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Steve Hamilton Creates a Different Kind of Private Eye
e-interviewed by Martina Bexte (September, 2006)

By day Steve Hamilton is an information developer for IBM but once everyone in his household is fast asleep, his alter ego takes over to conjure up complex and intriguing plotlines for his popular Alex McKnight mystery series. His first novel, A Cold Day in Paradise (1998), was a winner in St. Martin's Best First Private Eye Novel Contest. The judges recognized the potential in Hamilton's story about an ex-cop whose career hits the skids after a violent shoot-out that leaves his partner dead and Alex with a bullet lodged next to his heart. He retires to northern Michigan and takes ownership of a string of hunting cabins built by his father. But it doesn't take long for trouble to find Alex, as much as he tries to avoid it.

A Stolen SeasonA Cold Day in Paradise garnered instant acclaim and went on to win the Edgar Award for Best First Novel as well as the Shamus Award. To date Hamilton has written six more Alex McKnight mysteries: Winter of the Wolf Moon, The Hunting Wind, North of Nowhere, Blood is the Sky, Ice Run, and A Stolen Season. The latter finds Alex once again facing danger and death after the seemingly innocent rescue of a trio of boaters triggers a series of events with shocking - and deadly - consequences.

Q: Was becoming a writer, and in particular a mystery writer, always something that you planned on fitting into your life?

A: Well, it's what I've always wanted to do when I grow up, put it that way. I've been very, very lucky.

Q: Had you initially envisioned a series starring a lonely ex-cop still burdened with survivor guilt after the death of his partner and a man who ends up becoming a rather reluctant private detective?

A: I didn't envision anything other than one single book about this guy who was living all by himself in a cabin – and somehow figuring out what happened to him to put him there. After trying to write what I thought would be a traditional private eye novel and totally failing at it, Alex was sort of just there waiting for me, if that makes any sense. I got this feeling about him and tried to follow it, with no idea in my head about what kind of book it would be, and certainly no idea it would turn into a series.

Q: The first book in the Alex McKnight series, A Cold Day in Paradise, struck a real chord with critics and readers and went on to win both an Edgar and a Shamus award. Has winning such instant recognition influenced your initial vision of the series?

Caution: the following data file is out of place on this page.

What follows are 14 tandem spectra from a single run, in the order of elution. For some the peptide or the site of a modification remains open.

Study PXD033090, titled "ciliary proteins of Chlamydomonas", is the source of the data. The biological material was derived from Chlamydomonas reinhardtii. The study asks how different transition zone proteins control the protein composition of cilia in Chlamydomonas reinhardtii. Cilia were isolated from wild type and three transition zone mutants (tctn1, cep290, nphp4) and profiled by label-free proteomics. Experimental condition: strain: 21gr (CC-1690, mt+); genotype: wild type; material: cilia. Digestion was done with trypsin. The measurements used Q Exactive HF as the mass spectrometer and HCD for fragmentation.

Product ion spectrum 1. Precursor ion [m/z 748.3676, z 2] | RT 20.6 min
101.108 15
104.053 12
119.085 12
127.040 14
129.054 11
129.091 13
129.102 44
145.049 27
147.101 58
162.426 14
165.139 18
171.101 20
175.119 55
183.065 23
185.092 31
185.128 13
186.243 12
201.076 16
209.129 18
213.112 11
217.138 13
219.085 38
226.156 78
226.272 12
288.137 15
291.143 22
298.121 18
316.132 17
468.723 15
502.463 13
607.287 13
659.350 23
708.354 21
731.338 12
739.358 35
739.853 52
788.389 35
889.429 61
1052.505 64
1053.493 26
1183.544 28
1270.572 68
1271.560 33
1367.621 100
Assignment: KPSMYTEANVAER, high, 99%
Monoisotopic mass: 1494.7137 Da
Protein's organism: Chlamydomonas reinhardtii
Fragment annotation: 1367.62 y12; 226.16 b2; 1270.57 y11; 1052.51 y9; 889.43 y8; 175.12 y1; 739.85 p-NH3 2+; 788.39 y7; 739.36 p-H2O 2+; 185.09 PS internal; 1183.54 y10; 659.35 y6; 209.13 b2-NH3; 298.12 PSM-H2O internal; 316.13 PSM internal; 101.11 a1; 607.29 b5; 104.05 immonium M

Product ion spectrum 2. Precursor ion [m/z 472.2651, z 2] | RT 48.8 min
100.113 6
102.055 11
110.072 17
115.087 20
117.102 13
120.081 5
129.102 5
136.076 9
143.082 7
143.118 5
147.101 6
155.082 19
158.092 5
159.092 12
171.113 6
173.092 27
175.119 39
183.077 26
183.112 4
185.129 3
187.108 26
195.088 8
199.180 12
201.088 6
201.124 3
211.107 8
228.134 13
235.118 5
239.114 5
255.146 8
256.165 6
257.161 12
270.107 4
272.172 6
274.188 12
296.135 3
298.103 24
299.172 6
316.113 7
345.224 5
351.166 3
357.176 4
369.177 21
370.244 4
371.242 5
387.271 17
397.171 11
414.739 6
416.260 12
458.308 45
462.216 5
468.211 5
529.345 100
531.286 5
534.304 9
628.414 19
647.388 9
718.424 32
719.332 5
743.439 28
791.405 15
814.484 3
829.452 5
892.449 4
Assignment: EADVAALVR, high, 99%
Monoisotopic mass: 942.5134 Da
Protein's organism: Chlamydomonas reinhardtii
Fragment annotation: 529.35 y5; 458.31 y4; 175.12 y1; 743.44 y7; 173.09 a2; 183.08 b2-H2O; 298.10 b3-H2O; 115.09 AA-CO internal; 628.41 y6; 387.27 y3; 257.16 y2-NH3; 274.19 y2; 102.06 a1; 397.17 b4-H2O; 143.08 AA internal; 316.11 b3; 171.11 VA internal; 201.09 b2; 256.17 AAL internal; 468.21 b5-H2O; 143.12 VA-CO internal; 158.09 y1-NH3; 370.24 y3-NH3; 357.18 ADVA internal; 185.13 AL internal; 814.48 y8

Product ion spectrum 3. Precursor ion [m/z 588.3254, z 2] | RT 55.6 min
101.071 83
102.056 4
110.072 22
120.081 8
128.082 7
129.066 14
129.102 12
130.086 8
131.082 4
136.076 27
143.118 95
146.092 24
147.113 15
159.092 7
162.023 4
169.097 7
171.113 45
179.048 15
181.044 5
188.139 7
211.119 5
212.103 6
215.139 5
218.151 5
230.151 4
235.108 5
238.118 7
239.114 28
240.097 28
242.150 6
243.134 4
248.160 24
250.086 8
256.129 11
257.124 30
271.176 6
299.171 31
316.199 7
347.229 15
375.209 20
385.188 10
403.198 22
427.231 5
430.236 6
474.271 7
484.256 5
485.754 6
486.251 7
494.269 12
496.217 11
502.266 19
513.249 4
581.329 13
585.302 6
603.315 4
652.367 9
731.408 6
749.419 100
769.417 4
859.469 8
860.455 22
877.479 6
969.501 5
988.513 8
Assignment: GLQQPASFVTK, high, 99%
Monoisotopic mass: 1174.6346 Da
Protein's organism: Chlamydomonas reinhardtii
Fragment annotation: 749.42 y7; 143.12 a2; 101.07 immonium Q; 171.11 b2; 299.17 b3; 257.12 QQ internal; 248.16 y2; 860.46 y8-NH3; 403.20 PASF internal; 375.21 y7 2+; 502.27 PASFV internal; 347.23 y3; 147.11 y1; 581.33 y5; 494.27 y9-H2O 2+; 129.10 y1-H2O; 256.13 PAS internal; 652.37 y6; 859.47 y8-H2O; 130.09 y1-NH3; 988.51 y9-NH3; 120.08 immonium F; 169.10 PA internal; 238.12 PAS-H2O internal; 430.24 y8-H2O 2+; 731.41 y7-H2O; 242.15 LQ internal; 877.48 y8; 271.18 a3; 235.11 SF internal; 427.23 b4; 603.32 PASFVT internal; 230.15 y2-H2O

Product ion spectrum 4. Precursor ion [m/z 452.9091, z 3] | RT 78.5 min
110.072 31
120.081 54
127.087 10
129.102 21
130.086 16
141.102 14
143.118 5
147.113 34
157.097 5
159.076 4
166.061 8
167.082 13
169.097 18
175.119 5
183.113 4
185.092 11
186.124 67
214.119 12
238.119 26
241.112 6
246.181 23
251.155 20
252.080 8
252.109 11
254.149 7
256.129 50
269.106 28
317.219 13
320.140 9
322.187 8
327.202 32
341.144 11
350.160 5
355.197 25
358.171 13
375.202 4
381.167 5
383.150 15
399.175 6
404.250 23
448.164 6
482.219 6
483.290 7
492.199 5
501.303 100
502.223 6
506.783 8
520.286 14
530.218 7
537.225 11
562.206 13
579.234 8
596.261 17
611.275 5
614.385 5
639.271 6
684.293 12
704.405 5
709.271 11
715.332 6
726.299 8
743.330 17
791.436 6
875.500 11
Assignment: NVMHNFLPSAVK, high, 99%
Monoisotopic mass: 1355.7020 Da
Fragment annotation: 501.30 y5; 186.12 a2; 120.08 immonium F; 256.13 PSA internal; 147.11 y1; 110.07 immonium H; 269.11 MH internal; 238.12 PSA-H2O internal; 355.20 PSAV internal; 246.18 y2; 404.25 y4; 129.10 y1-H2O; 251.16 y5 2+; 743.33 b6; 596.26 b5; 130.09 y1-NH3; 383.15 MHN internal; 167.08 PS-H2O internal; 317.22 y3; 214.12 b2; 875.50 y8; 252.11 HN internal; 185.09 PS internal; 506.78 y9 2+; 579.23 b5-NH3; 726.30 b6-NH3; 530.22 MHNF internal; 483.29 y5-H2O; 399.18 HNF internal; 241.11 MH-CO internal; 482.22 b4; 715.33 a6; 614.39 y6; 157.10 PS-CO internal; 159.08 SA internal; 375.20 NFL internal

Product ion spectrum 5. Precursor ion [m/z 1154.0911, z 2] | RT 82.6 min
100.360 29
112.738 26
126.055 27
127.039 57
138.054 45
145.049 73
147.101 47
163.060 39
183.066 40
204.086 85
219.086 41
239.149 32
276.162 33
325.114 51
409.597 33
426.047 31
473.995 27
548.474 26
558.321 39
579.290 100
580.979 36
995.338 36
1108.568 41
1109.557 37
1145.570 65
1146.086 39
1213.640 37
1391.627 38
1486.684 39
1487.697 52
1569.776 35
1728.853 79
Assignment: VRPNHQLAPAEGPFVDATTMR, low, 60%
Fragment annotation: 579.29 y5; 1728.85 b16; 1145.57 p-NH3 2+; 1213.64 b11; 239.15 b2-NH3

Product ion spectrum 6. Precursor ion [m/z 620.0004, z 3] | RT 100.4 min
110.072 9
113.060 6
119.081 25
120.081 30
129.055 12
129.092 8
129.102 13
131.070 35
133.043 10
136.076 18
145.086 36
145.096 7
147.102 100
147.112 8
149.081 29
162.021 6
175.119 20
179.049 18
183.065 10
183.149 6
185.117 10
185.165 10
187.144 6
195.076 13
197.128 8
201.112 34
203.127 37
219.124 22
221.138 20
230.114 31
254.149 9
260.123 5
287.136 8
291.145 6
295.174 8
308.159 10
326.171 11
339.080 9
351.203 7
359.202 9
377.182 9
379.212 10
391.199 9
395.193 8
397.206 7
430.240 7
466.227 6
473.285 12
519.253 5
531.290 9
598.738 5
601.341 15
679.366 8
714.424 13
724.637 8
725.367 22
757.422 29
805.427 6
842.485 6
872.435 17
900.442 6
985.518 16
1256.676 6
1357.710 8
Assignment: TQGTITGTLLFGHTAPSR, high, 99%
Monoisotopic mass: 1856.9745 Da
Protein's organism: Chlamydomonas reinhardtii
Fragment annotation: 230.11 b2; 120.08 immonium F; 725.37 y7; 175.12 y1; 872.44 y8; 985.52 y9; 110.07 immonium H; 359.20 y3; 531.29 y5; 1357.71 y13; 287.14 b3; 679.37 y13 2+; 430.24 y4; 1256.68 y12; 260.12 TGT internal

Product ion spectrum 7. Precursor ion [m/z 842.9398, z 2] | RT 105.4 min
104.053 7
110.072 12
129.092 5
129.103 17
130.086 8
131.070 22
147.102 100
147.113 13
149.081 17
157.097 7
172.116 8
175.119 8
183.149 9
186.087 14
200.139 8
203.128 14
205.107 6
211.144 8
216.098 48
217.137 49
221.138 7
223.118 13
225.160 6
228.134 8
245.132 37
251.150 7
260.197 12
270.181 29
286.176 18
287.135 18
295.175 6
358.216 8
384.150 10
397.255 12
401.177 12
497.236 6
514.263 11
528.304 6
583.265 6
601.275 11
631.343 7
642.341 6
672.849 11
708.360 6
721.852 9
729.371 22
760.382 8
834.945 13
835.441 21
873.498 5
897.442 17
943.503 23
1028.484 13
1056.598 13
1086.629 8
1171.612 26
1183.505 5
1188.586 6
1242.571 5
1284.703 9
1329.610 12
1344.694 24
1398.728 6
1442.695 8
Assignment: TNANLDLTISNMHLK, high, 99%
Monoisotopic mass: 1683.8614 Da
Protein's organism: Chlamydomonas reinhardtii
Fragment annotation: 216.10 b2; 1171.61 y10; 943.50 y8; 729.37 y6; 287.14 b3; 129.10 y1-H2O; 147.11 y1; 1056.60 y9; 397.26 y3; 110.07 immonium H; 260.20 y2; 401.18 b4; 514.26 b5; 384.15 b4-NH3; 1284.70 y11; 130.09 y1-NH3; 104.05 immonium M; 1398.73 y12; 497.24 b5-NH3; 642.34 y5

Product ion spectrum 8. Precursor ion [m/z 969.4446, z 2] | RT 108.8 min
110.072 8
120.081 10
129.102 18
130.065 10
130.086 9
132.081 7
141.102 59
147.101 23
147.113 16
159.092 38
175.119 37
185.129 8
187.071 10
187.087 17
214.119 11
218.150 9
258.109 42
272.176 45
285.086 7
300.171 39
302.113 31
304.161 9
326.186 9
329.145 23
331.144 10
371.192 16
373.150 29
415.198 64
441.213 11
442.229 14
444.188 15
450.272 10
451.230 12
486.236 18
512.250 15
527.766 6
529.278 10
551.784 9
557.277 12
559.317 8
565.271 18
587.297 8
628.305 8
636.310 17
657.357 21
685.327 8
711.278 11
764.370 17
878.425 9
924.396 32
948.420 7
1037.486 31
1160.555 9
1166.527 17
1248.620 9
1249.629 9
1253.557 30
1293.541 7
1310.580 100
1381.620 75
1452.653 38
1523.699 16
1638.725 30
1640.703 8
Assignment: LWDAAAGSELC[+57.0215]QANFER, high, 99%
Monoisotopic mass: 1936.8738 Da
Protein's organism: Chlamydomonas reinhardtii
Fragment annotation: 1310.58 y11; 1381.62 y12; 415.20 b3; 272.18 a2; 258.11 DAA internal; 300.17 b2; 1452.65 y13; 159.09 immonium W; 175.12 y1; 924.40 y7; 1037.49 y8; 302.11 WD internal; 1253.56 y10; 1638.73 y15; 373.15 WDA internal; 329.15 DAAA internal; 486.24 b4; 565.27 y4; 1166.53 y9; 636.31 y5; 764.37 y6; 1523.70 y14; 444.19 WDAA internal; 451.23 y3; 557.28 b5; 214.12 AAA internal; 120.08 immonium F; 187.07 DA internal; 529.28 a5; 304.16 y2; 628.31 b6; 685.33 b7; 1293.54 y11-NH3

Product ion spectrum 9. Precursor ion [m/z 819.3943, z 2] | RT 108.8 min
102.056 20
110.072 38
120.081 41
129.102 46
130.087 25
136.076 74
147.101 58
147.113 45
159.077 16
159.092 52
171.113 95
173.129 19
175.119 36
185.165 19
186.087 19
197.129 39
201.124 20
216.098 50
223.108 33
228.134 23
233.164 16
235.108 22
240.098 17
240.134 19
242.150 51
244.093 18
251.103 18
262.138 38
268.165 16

A: I still just try to find one interesting thing to start a book, and then follow it. As much as I can, I try to shut out everything else – publishers, editors, sales, even how readers will respond to it. I figure if I start thinking about that while I'm writing, it'll be like looking down from a tightrope.

A Cold Day in ParadiseQ: Alex lives a rather reclusive life in the small Michigan town of Paradise renting out cabins, hanging out with his two best friends and contemplating his failed marriage and the failure of two careers: pro baseball and Detroit cop. He doesn't set out looking for trouble, but he's constantly getting himself involved in complicated, life-and-death situations. How much time do you spend coming up with your intriguing and complex plot lines?

A: Bottom line, Alex is a sucker for a friend in need. Or really for anyone in need. As long as he's that way, something or somebody will come along and drag him back into trouble, even in a little town like Paradise.

Q: Is it correct to assume that you, like Alex, prefer certain Canadian institutions like hockey - and beer? Or is Alex's preference for Molson Canadian just a quirky character trait?

A: Canadians might hate this, but there's a reason why they call Detroit, Michigan "Hockeytown." (It started with a certain player named Gordie Howe, whose autographed puck is sitting right in front of me as I type this.) As far as the beer goes, and here I'll try to win back any Canadians I may have offended – go to Canada, buy a real Canadian beer (not an import) and taste it. I think even a Martian could tell the difference.

Q: On the flip side, Alex has a real aversion for snowmobiles - why?